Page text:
This blog will be both naive, incorrect, and overly simple, so please forgive me for errors of omission and commission, especially if you are the sophisticated science type. I had the real privilege of being at the PCF meeting last weekend, and the progress in understanding the question is simply outstanding. Generally, we think that cancer starts as a mutation in a single cell. Mutations can be changes in a single nucleotide in DNA, such as changing ATTCCG to AGTCCG, or they can be the result of insertions like this ATTCGCGCGCCG or deletions like this A..CG. An example is the TMPRSS-ERG fusion story.
In addition, the chromosomes can become scrambled so that there is a portion of one chromosome that becomes connected to another. Maps of all of these phenomena have been created that are fascinating, beautiful, and (when you realize the complexity of trying to “correct cancer”) terrifying. You can read about this in depth here.
At the meeting, we learned that all of these types of things are going on. I would say, however, that the one unifying theme was how often the androgen receptor is at the heart of what is going wrong. For example, one scientist demonstrated that the AR is responsible for “opening the chromatin” (i.e. unwinding the DNA) to start gene expression, and that the other proteins that are “attracted” to this region of the DNA create breaks that allow the types of recombination illustrated in the figure. There is intense work going on to attack the androgen receptor, ranging from further inhibition of androgen synthesis by the cancer cells (such as abiraterone and TAK 700) to better blockade of the binding of testosterone (or DHT) to the receptor (for example MDV-3100 or ARN-509). In point of fact, we already know that we may be getting way more mileage out of androgen suppression than we previously thought as in this article describing a study I am involved with.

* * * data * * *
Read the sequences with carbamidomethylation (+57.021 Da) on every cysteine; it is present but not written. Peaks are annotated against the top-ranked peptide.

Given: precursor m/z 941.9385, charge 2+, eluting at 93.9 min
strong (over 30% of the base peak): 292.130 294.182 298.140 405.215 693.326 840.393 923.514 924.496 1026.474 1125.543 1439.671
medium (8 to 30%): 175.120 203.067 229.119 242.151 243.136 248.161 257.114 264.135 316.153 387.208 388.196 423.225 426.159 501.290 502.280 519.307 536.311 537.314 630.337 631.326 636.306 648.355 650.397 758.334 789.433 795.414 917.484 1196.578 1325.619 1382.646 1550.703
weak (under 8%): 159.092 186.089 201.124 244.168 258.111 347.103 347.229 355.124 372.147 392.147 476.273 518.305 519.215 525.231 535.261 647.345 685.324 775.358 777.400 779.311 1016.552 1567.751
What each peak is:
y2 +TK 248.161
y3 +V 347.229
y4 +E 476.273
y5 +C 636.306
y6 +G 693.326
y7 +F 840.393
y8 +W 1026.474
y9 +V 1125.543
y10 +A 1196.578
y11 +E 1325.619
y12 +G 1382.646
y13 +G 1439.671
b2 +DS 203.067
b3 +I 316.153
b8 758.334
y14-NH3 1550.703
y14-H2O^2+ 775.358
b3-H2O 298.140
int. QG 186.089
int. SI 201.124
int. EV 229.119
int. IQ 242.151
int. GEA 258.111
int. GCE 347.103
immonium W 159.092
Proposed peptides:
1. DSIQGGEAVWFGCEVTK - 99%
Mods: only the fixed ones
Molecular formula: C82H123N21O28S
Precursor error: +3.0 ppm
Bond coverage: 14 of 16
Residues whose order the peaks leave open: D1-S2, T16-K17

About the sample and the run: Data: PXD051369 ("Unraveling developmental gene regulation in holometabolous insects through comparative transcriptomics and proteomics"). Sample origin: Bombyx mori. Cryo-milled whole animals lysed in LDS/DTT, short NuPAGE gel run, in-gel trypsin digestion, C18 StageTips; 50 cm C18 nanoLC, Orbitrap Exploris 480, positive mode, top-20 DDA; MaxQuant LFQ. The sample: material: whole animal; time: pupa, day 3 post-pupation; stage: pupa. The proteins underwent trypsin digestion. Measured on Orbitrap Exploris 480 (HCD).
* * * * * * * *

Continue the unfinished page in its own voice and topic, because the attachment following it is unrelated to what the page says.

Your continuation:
Beyond these insights, there are stories like the XL-184 (cabozantinib) wherein the targets we know about are working, but we aren’t even that sure we know why. (How important is the Met oncolgene and its ligand HGF, versus the VEGFR2 pathway, versus a number of the other pathways that are inhibited but to a lesser degree ??) So I came away with optimism that we are really getting somewhere now, but also with the humility to share with you that there will be no “cure” for PCa other than the removal of the disease before it spreads. What we can hope for is putting the genie back in the bottle for longer and longer periods of time. This is the first real progress we have seen since the initial observations of “simple” castration and the ability to do it “better” with chemistry when we introduced leuprolide to the field.